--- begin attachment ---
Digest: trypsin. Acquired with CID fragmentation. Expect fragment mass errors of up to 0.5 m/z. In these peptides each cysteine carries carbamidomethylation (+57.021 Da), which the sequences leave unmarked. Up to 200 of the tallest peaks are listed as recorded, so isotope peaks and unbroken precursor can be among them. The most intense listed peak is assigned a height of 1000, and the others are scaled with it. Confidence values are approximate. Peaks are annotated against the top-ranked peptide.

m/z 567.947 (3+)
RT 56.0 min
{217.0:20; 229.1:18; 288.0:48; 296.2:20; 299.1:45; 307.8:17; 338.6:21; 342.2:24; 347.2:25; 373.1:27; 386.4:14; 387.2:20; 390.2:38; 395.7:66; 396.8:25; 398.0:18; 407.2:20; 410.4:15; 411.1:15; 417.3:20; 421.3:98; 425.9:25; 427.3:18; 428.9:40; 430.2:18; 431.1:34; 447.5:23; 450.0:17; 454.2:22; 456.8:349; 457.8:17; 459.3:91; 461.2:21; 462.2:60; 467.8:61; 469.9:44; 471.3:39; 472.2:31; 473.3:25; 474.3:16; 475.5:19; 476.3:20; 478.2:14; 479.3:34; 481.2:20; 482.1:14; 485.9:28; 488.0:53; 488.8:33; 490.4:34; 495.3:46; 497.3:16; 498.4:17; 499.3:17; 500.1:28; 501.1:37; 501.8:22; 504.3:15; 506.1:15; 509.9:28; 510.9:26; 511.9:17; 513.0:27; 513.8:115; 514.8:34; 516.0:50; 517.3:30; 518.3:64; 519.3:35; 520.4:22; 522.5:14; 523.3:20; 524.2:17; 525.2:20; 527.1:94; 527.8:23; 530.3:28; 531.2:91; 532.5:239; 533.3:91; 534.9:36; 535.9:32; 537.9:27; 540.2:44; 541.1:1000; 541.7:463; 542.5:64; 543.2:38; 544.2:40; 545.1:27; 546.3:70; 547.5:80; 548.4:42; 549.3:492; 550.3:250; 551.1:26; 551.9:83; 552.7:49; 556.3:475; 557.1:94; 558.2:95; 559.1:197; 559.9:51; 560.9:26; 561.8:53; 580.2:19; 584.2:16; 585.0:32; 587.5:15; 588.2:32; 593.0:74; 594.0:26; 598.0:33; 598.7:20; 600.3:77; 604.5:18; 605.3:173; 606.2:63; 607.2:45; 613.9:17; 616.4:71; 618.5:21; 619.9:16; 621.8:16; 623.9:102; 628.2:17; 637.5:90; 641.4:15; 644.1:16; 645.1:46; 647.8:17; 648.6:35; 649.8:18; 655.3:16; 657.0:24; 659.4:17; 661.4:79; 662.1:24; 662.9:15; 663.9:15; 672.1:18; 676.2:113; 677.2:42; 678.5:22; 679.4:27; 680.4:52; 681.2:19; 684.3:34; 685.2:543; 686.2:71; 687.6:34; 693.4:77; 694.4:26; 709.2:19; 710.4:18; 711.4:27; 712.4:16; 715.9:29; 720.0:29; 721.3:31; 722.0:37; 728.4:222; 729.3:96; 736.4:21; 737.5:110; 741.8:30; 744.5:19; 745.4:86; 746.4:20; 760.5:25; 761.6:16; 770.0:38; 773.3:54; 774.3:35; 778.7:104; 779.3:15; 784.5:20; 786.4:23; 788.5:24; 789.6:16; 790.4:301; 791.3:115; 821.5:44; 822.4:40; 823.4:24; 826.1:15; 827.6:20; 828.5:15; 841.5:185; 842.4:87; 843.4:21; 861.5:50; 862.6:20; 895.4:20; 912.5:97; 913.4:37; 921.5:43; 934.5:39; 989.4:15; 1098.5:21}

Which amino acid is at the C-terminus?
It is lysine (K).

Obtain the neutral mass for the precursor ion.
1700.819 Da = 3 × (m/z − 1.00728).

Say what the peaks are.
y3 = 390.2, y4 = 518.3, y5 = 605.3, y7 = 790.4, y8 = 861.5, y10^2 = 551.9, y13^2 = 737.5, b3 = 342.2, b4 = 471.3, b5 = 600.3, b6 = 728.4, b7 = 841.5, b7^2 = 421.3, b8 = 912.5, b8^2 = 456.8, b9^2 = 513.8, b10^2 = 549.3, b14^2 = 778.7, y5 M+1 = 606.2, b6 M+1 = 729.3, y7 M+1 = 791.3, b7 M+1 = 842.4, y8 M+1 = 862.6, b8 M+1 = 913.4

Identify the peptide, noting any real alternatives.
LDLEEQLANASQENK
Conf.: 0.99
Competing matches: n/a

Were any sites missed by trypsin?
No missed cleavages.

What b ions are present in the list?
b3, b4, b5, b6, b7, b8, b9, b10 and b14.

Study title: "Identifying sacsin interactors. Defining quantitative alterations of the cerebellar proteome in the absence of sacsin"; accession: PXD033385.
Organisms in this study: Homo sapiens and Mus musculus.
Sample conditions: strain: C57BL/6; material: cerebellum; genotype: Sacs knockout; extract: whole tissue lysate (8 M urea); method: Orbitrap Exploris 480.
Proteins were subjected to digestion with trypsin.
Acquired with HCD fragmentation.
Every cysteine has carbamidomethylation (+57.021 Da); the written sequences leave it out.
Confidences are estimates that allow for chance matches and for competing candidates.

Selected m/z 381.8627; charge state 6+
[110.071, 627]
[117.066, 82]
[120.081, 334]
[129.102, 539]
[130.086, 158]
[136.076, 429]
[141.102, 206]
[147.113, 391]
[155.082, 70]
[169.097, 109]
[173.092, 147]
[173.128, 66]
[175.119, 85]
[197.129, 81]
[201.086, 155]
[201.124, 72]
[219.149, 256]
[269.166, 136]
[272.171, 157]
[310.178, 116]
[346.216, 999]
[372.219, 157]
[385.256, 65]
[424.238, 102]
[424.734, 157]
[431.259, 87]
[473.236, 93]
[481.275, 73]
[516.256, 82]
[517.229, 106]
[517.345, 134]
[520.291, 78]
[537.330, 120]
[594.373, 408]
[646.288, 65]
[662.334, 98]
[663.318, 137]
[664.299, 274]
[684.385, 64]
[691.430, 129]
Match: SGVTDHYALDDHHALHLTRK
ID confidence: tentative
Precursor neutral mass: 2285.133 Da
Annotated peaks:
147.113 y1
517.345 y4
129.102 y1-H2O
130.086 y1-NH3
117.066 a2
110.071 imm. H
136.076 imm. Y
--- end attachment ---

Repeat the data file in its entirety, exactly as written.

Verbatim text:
Digest: trypsin. Acquired with CID fragmentation. Expect fragment mass errors of up to 0.5 m/z. In these peptides each cysteine carries carbamidomethylation (+57.021 Da), which the sequences leave unmarked. Up to 200 of the tallest peaks are listed as recorded, so isotope peaks and unbroken precursor can be among them. The most intense listed peak is assigned a height of 1000, and the others are scaled with it. Confidence values are approximate. Peaks are annotated against the top-ranked peptide.

m/z 567.947 (3+)
RT 56.0 min
{217.0:20; 229.1:18; 288.0:48; 296.2:20; 299.1:45; 307.8:17; 338.6:21; 342.2:24; 347.2:25; 373.1:27; 386.4:14; 387.2:20; 390.2:38; 395.7:66; 396.8:25; 398.0:18; 407.2:20; 410.4:15; 411.1:15; 417.3:20; 421.3:98; 425.9:25; 427.3:18; 428.9:40; 430.2:18; 431.1:34; 447.5:23; 450.0:17; 454.2:22; 456.8:349; 457.8:17; 459.3:91; 461.2:21; 462.2:60; 467.8:61; 469.9:44; 471.3:39; 472.2:31; 473.3:25; 474.3:16; 475.5:19; 476.3:20; 478.2:14; 479.3:34; 481.2:20; 482.1:14; 485.9:28; 488.0:53; 488.8:33; 490.4:34; 495.3:46; 497.3:16; 498.4:17; 499.3:17; 500.1:28; 501.1:37; 501.8:22; 504.3:15; 506.1:15; 509.9:28; 510.9:26; 511.9:17; 513.0:27; 513.8:115; 514.8:34; 516.0:50; 517.3:30; 518.3:64; 519.3:35; 520.4:22; 522.5:14; 523.3:20; 524.2:17; 525.2:20; 527.1:94; 527.8:23; 530.3:28; 531.2:91; 532.5:239; 533.3:91; 534.9:36; 535.9:32; 537.9:27; 540.2:44; 541.1:1000; 541.7:463; 542.5:64; 543.2:38; 544.2:40; 545.1:27; 546.3:70; 547.5:80; 548.4:42; 549.3:492; 550.3:250; 551.1:26; 551.9:83; 552.7:49; 556.3:475; 557.1:94; 558.2:95; 559.1:197; 559.9:51; 560.9:26; 561.8:53; 580.2:19; 584.2:16; 585.0:32; 587.5:15; 588.2:32; 593.0:74; 594.0:26; 598.0:33; 598.7:20; 600.3:77; 604.5:18; 605.3:173; 606.2:63; 607.2:45; 613.9:17; 616.4:71; 618.5:21; 619.9:16; 621.8:16; 623.9:102; 628.2:17; 637.5:90; 641.4:15; 644.1:16; 645.1:46; 647.8:17; 648.6:35; 649.8:18; 655.3:16; 657.0:24; 659.4:17; 661.4:79; 662.1:24; 662.9:15; 663.9:15; 672.1:18; 676.2:113; 677.2:42; 678.5:22; 679.4:27; 680.4:52; 681.2:19; 684.3:34; 685.2:543; 686.2:71; 687.6:34; 693.4:77; 694.4:26; 709.2:19; 710.4:18; 711.4:27; 712.4:16; 715.9:29; 720.0:29; 721.3:31; 722.0:37; 728.4:222; 729.3:96; 736.4:21; 737.5:110; 741.8:30; 744.5:19; 745.4:86; 746.4:20; 760.5:25; 761.6:16; 770.0:38; 773.3:54; 774.3:35; 778.7:104; 779.3:15; 784.5:20; 786.4:23; 788.5:24; 789.6:16; 790.4:301; 791.3:115; 821.5:44; 822.4:40; 823.4:24; 826.1:15; 827.6:20; 828.5:15; 841.5:185; 842.4:87; 843.4:21; 861.5:50; 862.6:20; 895.4:20; 912.5:97; 913.4:37; 921.5:43; 934.5:39; 989.4:15; 1098.5:21}

Which amino acid is at the C-terminus?
It is lysine (K).

Obtain the neutral mass for the precursor ion.
1700.819 Da = 3 × (m/z − 1.00728).

Say what the peaks are.
y3 = 390.2, y4 = 518.3, y5 = 605.3, y7 = 790.4, y8 = 861.5, y10^2 = 551.9, y13^2 = 737.5, b3 = 342.2, b4 = 471.3, b5 = 600.3, b6 = 728.4, b7 = 841.5, b7^2 = 421.3, b8 = 912.5, b8^2 = 456.8, b9^2 = 513.8, b10^2 = 549.3, b14^2 = 778.7, y5 M+1 = 606.2, b6 M+1 = 729.3, y7 M+1 = 791.3, b7 M+1 = 842.4, y8 M+1 = 862.6, b8 M+1 = 913.4

Identify the peptide, noting any real alternatives.
LDLEEQLANASQENK
Conf.: 0.99
Competing matches: n/a

Were any sites missed by trypsin?
No missed cleavages.

What b ions are present in the list?
b3, b4, b5, b6, b7, b8, b9, b10 and b14.

Study title: "Identifying sacsin interactors. Defining quantitative alterations of the cerebellar proteome in the absence of sacsin"; accession: PXD033385.
Organisms in this study: Homo sapiens and Mus musculus.
Sample conditions: strain: C57BL/6; material: cerebellum; genotype: Sacs knockout; extract: whole tissue lysate (8 M urea); method: Orbitrap Exploris 480.
Proteins were subjected to digestion with trypsin.
Acquired with HCD fragmentation.
Every cysteine has carbamidomethylation (+57.021 Da); the written sequences leave it out.
Confidences are estimates that allow for chance matches and for competing candidates.

Selected m/z 381.8627; charge state 6+
[110.071, 627]
[117.066, 82]
[120.081, 334]
[129.102, 539]
[130.086, 158]
[136.076, 429]
[141.102, 206]
[147.113, 391]
[155.082, 70]
[169.097, 109]
[173.092, 147]
[173.128, 66]
[175.119, 85]
[197.129, 81]
[201.086, 155]
[201.124, 72]
[219.149, 256]
[269.166, 136]
[272.171, 157]
[310.178, 116]
[346.216, 999]
[372.219, 157]
[385.256, 65]
[424.238, 102]
[424.734, 157]
[431.259, 87]
[473.236, 93]
[481.275, 73]
[516.256, 82]
[517.229, 106]
[517.345, 134]
[520.291, 78]
[537.330, 120]
[594.373, 408]
[646.288, 65]
[662.334, 98]
[663.318, 137]
[664.299, 274]
[684.385, 64]
[691.430, 129]
Match: SGVTDHYALDDHHALHLTRK
ID confidence: tentative
Precursor neutral mass: 2285.133 Da
Annotated peaks:
147.113 y1
517.345 y4
129.102 y1-H2O
130.086 y1-NH3
117.066 a2
110.071 imm. H
136.076 imm. Y